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What Causes Environmental Apathy in America?

Updated on February 17, 2015

It should be of increasing concern to all Americans that there is an extreme disconnect between what Americans believe about man­made climate change, and what science tells us about it. That is to say, despite there being a clear scientific consensus, man­made climate change is more often than not framed as an ambiguous concept in the U.S. mainstream media. Consequently, climate change is generally thought to be far more esoteric than it actually is. This confusion has done much to obscure U.S opinion on climate change, and it is preventing Americans from understanding the reality that surely exist outside the common rhetoric.

In fact, climate change remains of little to no interest in the daily lives of most American citizens. According to the survey Climate Change in the American Mind: "1 in 4 Americans think that global warming is not happening." This is simply frightening. So why is it that so many Americans show little interest in, or even deny that climate change is a real phenomenon?

There is no one answer, but when discussing the issue with others it becomes embarrassingly evident that political affiliations influence individuals outlook as to the importance ofaddressing climate change. It is no secret that whether or not you consider yourself a Republican or Democrat will say a lot about your level of concern for the issue. Republicans, in general, are under the erroneous belief that man­made climate change is either insignificant or non­existent. Democrats, on the other hand, have failed to separate this issue from partisan politics and stoke the fires of political divisiveness. Also, Democrats have lost a good deal of public trust on this issue due to the fact that their motives are often seen (and sometimes rightfully seen) as merely a means for bloating the government budget and re­allocating resources to special interest groups.

Sadly, we have a two­party system to represent over three hundred million people, and it remains unlikely that any impactful change will occur while the majority of Americans still align themselves with one of these outdated parties; buts that's a story in and of itself. It would seem that the primary factor that drives many Americans to have little concern for climate change is indeed political. The very fact that over fifty­six percent of congressional Republicans deny or question the science of man­made climate change lends credence to this idea. However, there are other factors that contribute to the societal misunderstanding of climate change; and although many of these concepts stem from the political affiliation problem, they should be analyzed in their own right as to get a clearer picture of what's creating the trivialization of climate change.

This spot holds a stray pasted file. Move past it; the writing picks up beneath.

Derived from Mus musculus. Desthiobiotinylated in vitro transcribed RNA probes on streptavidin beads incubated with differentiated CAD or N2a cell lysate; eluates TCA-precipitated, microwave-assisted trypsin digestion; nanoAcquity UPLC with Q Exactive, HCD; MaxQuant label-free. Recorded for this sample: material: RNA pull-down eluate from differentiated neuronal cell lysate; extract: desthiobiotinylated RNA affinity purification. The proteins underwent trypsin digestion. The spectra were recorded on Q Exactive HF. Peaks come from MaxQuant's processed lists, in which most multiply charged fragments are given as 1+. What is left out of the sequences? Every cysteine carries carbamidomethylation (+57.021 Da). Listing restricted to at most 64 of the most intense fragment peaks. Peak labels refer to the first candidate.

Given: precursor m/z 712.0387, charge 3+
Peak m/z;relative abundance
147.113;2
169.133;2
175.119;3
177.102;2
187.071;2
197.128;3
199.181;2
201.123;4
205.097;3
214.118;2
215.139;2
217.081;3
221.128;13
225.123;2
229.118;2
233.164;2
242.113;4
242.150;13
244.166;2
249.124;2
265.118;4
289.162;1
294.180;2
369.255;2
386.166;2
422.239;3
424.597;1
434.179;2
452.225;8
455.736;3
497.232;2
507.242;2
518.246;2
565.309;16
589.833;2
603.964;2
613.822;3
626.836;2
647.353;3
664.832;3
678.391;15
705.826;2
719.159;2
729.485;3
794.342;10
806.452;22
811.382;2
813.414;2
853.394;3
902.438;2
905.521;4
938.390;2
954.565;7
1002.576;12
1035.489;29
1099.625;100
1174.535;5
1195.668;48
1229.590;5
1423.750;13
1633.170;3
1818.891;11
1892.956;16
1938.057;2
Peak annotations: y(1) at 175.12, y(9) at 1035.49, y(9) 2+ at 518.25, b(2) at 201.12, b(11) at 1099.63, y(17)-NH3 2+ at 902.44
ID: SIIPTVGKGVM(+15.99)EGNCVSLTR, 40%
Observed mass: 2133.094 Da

Outside of political influence, there are three major psychological phenomenon that manifest environmental apathy. Firstly, is an underlying appeal to technological utopianism. In short, technological utopianism refers to the idea that advances in technology will eventually solve most human problems and usher in a utopia. However, there is little reason to have any faith in such a concept. We have long since obtained the technology to feed the world, yet over
20,000 people, mostly children, starve to death every day.

Secondly, to put it simply, out of sight, out of mind. Our media relentlessly bombards us daily with infotainment, yet it is far from obtaining objectivity in representing the scientific consensus on man­made climate change; nor does it appropriately address its inherent dangers.

As for the final psychological factor, it is the sense of helplessness, which is perhaps the most potent creator of environmental apathy. It certainly does seem that our individual efforts will do little to adequately address climate change; but here the obvious must be pointed out. The public need only unite and establish their consensus as the scientists did. If we used our democratic power to create a reality in which the people will only give support to politicians who address climate change with the objective attention and action it requires; it would necessarily create motives for our representatives to act accordingly.

But unfortunately, we are a nation divided, and both Republicans and Democrats are prone to having their ideals purchased by highest bidder. Both parties have deep financial ties to the juggernaut energy industries that are the main culprits behind causing man­made climate change. An all too obvious conflict of interest exists; and we should expect little real change as long as we willingly support political candidates who are funded by corporations that profit from maintaining our environmentally destructive status quo. The U.S. mainstream media is happily towing the line of scientific ignorance for their benefactors; and until Americans learn to inoculate themselves from the mass media, the issue of climate change will grow further stagnant in this unwarranted filibuster.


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